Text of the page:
Using a formula mentioned here before, in terms of witness credentials, proximity and clarity, it is a good report. The one thing that one would wish more for is the duration of the sighting, which is mere seconds. The longer, closer or clearer the sighting, then the less chance of misidentification.

But, then again, what kind of creature could be misidentified? Once again, the ubiquitous seal may pop into people's minds, but apart from being 20 feet long and brown in colour, there is another obstacle to that theory and it is a physical obstacle.

I am talking about the hydroelectric dam just up the River Morar which has been in place since 1948. On that basis alone, seals can be excluded. But, of course, what the dam prevents coming in, it also prevents going out. Is Mhorag forever stranded in Loch Morar? If Mr. Simpson's description of "powerful hindquarters" is accurate, then perhaps not.

What the painting conveys is a bit of a mystery to me. That a degree of inaccuracy is acknowledged by the witness adds more uncertainty. The most interesting quote refers to the "muscles in its powerful hindquarters, which were evident as it hauled itself over the gravel bar". It would seem that Charles Simpson saw enough to see impressive musculature in action.

But "powerful hindquarters" is not a term I readily equate with lake monsters. It is something I would more relate to the lion crouched ready to race after its prey or something else more land-bound. Indeed "powerful tail" or "powerful rear flippers" would be more appropriate terms for lake cryptids. But, this is not so much a mystery if the amphibious attributes of the Loch Ness Monster are assigned to the Loch Morar Monster.

What does seems certain, though, is that a large, powerful creature was seen entering Loch Morar nearly forty years ago. It is also about forty years since a book was written on Mhorag. Perhaps Tony or someone ought to do an update on Nessie's famous relation?

Tuesday, 15 July 2014

A Story from a Reader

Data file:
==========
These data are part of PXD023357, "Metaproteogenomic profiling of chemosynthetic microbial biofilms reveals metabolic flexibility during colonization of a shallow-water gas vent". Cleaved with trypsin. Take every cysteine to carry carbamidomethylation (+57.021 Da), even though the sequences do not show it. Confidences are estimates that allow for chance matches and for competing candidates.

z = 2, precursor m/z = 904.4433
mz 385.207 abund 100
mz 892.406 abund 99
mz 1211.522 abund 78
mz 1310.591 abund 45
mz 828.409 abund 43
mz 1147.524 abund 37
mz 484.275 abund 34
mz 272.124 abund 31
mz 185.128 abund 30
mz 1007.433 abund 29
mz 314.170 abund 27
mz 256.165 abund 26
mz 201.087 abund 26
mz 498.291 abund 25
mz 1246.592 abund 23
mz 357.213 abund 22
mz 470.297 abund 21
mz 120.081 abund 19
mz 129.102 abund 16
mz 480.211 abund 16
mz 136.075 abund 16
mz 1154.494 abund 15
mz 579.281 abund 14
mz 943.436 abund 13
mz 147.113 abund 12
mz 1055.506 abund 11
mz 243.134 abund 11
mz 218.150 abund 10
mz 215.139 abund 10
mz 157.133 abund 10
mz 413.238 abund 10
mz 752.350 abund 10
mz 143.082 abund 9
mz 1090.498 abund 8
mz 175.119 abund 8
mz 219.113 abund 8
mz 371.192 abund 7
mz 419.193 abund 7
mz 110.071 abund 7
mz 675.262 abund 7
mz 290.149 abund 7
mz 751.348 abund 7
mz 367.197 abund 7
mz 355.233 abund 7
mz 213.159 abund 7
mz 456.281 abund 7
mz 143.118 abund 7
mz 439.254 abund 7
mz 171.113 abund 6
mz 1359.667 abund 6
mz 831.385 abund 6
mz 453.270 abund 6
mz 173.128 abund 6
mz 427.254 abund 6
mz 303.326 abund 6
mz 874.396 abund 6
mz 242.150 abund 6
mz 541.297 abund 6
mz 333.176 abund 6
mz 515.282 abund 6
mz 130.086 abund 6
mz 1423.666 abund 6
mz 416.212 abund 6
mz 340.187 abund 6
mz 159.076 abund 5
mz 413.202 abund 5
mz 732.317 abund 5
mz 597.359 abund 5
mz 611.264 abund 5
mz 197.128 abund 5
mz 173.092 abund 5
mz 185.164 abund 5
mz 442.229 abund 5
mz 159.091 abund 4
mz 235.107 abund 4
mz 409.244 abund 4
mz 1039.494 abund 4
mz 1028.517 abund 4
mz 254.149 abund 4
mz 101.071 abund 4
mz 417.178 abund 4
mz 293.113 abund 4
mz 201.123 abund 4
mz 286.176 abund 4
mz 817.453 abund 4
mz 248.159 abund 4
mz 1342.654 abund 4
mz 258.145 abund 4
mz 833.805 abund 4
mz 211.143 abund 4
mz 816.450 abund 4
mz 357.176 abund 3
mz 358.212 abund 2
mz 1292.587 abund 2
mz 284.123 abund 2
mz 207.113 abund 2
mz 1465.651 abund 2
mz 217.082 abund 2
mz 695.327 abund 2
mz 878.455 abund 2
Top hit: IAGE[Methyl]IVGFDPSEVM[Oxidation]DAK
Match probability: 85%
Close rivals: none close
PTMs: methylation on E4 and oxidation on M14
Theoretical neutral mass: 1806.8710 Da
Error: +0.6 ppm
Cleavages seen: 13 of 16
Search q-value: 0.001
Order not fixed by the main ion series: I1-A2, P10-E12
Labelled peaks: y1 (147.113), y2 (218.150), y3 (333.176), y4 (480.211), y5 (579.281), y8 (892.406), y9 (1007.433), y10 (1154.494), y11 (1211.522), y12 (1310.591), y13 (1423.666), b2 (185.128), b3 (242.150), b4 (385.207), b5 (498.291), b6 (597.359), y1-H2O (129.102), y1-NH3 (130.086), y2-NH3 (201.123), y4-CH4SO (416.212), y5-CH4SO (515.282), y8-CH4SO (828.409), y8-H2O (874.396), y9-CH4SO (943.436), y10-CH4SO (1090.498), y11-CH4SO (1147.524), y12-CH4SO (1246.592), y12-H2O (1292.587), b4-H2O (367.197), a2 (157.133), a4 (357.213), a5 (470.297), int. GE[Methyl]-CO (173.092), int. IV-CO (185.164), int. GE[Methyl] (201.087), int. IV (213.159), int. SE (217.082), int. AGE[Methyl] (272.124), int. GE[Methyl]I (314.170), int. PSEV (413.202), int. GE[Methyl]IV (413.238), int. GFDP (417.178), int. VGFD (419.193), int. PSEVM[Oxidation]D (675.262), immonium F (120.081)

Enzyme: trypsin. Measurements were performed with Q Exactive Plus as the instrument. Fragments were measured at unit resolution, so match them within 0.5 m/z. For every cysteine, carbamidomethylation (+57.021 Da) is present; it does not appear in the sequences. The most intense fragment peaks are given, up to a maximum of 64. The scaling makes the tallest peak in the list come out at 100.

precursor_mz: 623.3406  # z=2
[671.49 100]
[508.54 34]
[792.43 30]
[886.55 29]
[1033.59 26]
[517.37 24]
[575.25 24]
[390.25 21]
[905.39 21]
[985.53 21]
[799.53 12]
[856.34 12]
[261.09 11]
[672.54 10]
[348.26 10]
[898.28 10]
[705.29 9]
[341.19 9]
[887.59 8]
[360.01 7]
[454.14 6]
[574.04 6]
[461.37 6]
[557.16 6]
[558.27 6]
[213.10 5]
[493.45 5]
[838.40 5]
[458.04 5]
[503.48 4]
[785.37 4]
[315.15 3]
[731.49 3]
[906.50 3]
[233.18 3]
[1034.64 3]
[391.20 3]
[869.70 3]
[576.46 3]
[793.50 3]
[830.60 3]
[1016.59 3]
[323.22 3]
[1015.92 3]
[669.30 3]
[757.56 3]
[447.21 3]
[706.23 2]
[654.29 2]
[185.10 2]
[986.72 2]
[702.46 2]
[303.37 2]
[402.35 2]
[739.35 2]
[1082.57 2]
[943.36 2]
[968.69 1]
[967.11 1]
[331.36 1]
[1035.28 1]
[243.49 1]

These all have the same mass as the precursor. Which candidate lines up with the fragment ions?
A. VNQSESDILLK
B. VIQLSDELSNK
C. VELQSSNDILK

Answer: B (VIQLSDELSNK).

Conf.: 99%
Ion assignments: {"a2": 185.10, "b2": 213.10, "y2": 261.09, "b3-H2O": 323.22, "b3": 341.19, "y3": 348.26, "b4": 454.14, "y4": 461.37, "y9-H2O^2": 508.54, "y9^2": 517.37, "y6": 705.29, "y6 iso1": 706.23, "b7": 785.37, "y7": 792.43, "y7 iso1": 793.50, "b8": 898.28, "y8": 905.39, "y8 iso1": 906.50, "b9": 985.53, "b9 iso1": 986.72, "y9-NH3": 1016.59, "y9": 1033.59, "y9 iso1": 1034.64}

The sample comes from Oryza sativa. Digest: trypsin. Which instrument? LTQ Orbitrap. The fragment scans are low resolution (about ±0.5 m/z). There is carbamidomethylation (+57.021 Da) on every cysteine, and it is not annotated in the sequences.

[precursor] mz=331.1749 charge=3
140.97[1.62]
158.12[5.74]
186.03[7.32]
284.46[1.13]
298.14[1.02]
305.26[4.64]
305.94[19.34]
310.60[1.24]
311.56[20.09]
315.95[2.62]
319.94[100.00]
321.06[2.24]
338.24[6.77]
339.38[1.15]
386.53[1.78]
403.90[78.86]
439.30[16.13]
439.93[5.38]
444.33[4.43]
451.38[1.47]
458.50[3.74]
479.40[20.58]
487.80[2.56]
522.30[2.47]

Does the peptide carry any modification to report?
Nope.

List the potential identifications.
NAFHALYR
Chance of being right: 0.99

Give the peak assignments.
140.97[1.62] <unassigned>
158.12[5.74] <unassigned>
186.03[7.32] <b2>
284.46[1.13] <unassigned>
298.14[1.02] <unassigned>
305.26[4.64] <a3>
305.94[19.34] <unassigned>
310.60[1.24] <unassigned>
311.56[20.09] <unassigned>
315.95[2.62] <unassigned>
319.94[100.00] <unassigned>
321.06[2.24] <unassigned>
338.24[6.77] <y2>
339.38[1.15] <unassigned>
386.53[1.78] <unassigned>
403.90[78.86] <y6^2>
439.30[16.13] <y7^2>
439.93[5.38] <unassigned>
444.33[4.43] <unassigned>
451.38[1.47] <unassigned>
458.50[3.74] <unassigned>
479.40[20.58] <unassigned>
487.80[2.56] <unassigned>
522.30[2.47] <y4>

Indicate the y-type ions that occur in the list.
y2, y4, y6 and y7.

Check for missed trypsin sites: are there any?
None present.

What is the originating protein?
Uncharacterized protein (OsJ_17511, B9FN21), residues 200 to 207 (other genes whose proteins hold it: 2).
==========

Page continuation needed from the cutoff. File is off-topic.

One of the blog's regular readers emailed me an experience he had at Loch Ness some years back. J.S. (as I shall call him) lives in Scotland and was at Loch Ness over ten years ago on a camping trip. I quote to you what he initially told me:

Hi Roland nice to meet you by the way, and I am more then happy to inform you in relation to my personal Loch Ness experience it happened some years ago 2002/2003? One early morning I came back from the toilet block walking in the direction of my tent when I heard several fish jump which I recognized having done a lot of fishing with my father back in Holland.

Seconds later there was this huge splash, and I mean Roland a really enormous disturbance at the surface of the Loch which sounded as if a whale came out of the Loch and splashed back in again followed by waves crashing onto the shoreline, sadly I could not see a thing due to the fact I was blinded by the camping flood lights, was an experience I will never forget I tell you,.. a personal deduction of this experience tells me that what ever it was was chasing ( hunting ) these jumping fish, what do you think .... 

Further enquiries placed the event in late August or early September of 2003 at a time of about 1 or 2 in the morning with cloudy but dry weather. This audible encounter happened at the Invermoriston Caravan and Camping site which is circled on the map below.

Now, this is more of a "hearing" than a "sighting" and such encounters are rare to say the least. Given the time and month, I would doubt if J.S. would have seen much at all out on the loch. I have myself seen fish jumping out of the water ahead of what may have been a silent and invisible predator. Not necessarily a Loch Ness Monster, but certainly bigger than the fish in retreat. That may have been the closest I got to seeing our elusive monster.

Be that as it may, a large splash normally requires a proportionally large dose of energy which would require a combination of a fast and/or heavy object. What could J.S. have heard?

The ubiquitous seal may be trotted out at this point. Seals are the second largest animals that may be found in the loch. However, when they are sometimes suggested as an explanation, one wonders if there was one actually in the loch at the time of the given report? After all, they only turn up in the loch perhaps once every two years when they pursue salmon or trout from the Moray Firth. They normally end up getting shot. So it is no surprise that the times the loch has no seal in it easily outweigh the times there is one or two in it.

Or perhaps someone was just dumping something in the loch, or "fly tipping" as we call it? I would only say that the roadside is quite close to the lochside at the campsite in question, so the dramatic noise one would get from an old, useless cooker tumbling into Loch Ness from a high road point is lost at this particular location.

But I get the impression here that J.S's noise was out there in the loch rather than one originating near the shore, especially when he saw the waves come rolling into the camp shore (he had gone to the shingle shoreline to witness these as his vision got back to normal about a minute later).

If J.S. did hear our loch leviathan then that gives me encouragement. Not just because Nessie again has made her presence known in recent years, but because it occurred in the early hours, a time of day which I believe the monster is more active in (as regular readers will know from my infra-red work).

As ever, comments and interpretations are invited from other readers.